How North American trade can restore balance with China
On Monday, the United States-Mexico-Canada Agreement (USMCA) will hold its first free trade commission ministerial meeting. The occasion will set the tone for cooperation and coordination with the U.S.’s largest trading partners —Mexico and Canada. Naturally, interested groups would like to concentrate attention on implementation issues related to compliance and potential violations of the agreement. This is, of course, critical. The key for a successful agreement is the certainty it provides to consumers, producers, services providers, investors and others, so dealing with frictions and preventing their occurrence is an essential task for the three ministers (all women for the first time: Mary Ng Canada’s Minister of Small Business, Export Promotion and International Trade; Tatiana Clouthier Mexico’s Secretary of the Economy and Ambassador Katherine Tai U.S. Trade Representative).
In fact, the manner in which the three countries deal with existing and potential disputes can be used as a significant comparative advantage in relation to other regions and trading partners. Two features distinguish North American trade: first, the fact that it is one of the few agreements around the world not only with modern, high and ambitious disciplines across a wide spectrum of issues and sectors, but also with a functioning and enforceable dispute resolution system with credible teeth. The revamped system is thanks, in no small part, to Democrats in the U.S. Congress and Canada’s and Mexico’s willingness to adhere to the commitments under the agreement. Second, the fact that trade, service and investment frictions in the region tend to be the exception rather than the rule. It is not a coincidence that Mexico and Canada are the United States’ first and second markets in the world and that no barriers exist in the region, as they have been abolished during the last three decades.
An analysis of the United States Trade Representative’s 2021 national trade estimate and U.S. Census data indicates barriers encountered by U.S. exporters and investors for 2020, as proxy for the difficulties to trade with different countries. Results showed Canada and Mexico have the least frictions with the U.S., proportional to the enormous trade volume in the region.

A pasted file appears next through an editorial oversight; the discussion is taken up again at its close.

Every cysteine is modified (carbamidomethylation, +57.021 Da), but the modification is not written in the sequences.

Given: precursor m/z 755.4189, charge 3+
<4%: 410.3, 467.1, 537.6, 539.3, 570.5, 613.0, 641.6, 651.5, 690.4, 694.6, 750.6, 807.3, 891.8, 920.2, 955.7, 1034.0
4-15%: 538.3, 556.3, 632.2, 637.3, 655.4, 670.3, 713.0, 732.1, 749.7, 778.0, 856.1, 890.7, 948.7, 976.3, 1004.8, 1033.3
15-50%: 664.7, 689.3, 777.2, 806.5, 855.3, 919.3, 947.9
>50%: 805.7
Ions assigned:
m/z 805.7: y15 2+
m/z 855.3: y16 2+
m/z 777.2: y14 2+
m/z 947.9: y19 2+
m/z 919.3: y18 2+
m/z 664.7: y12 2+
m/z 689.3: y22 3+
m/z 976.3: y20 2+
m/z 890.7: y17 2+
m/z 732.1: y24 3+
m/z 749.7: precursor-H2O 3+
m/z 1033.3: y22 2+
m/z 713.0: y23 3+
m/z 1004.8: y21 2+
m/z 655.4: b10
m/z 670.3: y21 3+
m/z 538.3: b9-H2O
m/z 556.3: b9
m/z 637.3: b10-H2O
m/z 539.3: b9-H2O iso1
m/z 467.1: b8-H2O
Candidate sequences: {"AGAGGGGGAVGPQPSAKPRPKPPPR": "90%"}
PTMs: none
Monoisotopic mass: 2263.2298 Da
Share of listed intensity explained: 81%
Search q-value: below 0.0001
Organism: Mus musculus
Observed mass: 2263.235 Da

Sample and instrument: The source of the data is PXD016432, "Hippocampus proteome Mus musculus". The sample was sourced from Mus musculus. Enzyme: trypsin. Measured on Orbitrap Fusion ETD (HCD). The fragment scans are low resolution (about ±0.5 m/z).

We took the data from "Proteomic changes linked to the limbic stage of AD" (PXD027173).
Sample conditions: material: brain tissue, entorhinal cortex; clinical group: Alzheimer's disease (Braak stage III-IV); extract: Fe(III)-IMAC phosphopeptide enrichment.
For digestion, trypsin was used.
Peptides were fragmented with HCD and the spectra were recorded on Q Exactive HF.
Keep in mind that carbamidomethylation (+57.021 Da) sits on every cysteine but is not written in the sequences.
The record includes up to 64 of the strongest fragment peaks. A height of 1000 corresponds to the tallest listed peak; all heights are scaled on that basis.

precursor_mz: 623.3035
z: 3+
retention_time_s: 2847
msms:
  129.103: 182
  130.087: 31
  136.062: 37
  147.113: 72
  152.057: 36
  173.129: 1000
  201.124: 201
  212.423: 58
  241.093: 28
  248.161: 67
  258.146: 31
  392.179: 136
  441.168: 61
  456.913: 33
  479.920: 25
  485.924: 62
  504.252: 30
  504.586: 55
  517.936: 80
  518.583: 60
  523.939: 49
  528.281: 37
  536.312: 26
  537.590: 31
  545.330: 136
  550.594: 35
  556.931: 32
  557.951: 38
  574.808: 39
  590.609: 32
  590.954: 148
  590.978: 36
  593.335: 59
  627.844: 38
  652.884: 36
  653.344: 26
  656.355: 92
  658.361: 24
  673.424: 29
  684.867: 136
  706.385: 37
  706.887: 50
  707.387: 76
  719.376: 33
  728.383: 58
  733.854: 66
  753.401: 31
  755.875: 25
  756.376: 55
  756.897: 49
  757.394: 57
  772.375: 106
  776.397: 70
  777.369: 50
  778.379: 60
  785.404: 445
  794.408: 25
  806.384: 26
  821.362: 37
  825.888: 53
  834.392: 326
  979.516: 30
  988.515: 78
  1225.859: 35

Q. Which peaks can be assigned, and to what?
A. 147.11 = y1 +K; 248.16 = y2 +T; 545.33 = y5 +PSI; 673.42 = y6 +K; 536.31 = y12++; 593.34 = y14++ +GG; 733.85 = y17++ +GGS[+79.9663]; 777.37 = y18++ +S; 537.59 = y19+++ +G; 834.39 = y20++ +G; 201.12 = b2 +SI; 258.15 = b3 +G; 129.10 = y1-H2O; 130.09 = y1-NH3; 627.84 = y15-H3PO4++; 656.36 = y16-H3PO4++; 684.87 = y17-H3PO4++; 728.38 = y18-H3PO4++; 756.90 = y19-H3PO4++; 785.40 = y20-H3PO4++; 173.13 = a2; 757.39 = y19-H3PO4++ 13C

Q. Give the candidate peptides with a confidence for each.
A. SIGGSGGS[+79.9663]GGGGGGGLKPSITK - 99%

The low level of frictions and the effective dispute resolution mechanism, including the rapid one for enforcement of labor rights, are a source of a regional comparative advantage. In this context, governments must serve as catalysts to deal with potential irritants promptly, in a preventive fashion, to establish panels judiciously and to comply with their rulings in order to keep and enhance the certainty guaranteed by USMCA.
This institutional framework is critical to consolidate North American competitiveness particularly vis-à-vis China, which would be the main beneficiary of growing cases and disputes, if they happened, in North America.
USMCA represents a renewed commitment to regional integration. This is more relevant than ever as the competition with China morphed from a dispute measured in terms of trade deficits, to a technological race. The deep integration that a fully implemented agreement produces, which allows partners to take advantage of market size in North America, abundant natural resources, plentiful energy, availability of talent, highly productive labor forces, free allocation of capital, complementary agricultural supply, and democratic governments, allows the global competitiveness of the U.S., Canada and Mexico to be realized.
Nearshoring and reshoring, fostered by technology development and the new industrial revolution, help to diversify exposure to risks from China and enhance competitiveness. There are significant investment flows coming to the region that previously had gone to China, that are making supply chains better integrated, stronger, more reliable, and more resilient.
Moreover, the future of USMCA is digital. Competition with China will depend not on which economic block has the absolute cost advantage, but rather on where the products of the future will be designed, and their standards set. Manufacturing will not succeed if products do not incorporate the internet of things. Competitive cars, for example, will not be electric, but rather electronic, tablets on wheels that will communicate with passengers, destination points, road infrastructure, tolls, police, energy sources, other cars, complementary transportation modes and many other digital widgets. Digital success is much more likely through deeper integration.
The result of trade frictions in North America, or misguided measures taken by governments, such as Mexico’s reluctance to promote better energy integration and renewal sources, or U.S. resistance to modifying the Jones Act to allow Canadian and Mexican vessels to operate freely, is a net benefit for China and a significant opportunity cost for North American workers and consumers. Ideally, trade ministers will use their first meeting to promote a competitive and cooperative region and prevent frictions and disputes that only help our common competitor: China.
Luis de la Calle is former undersecretary of International Business Negotiations at the Ministry of Economy in Mexico. He is an economist and consultant in México.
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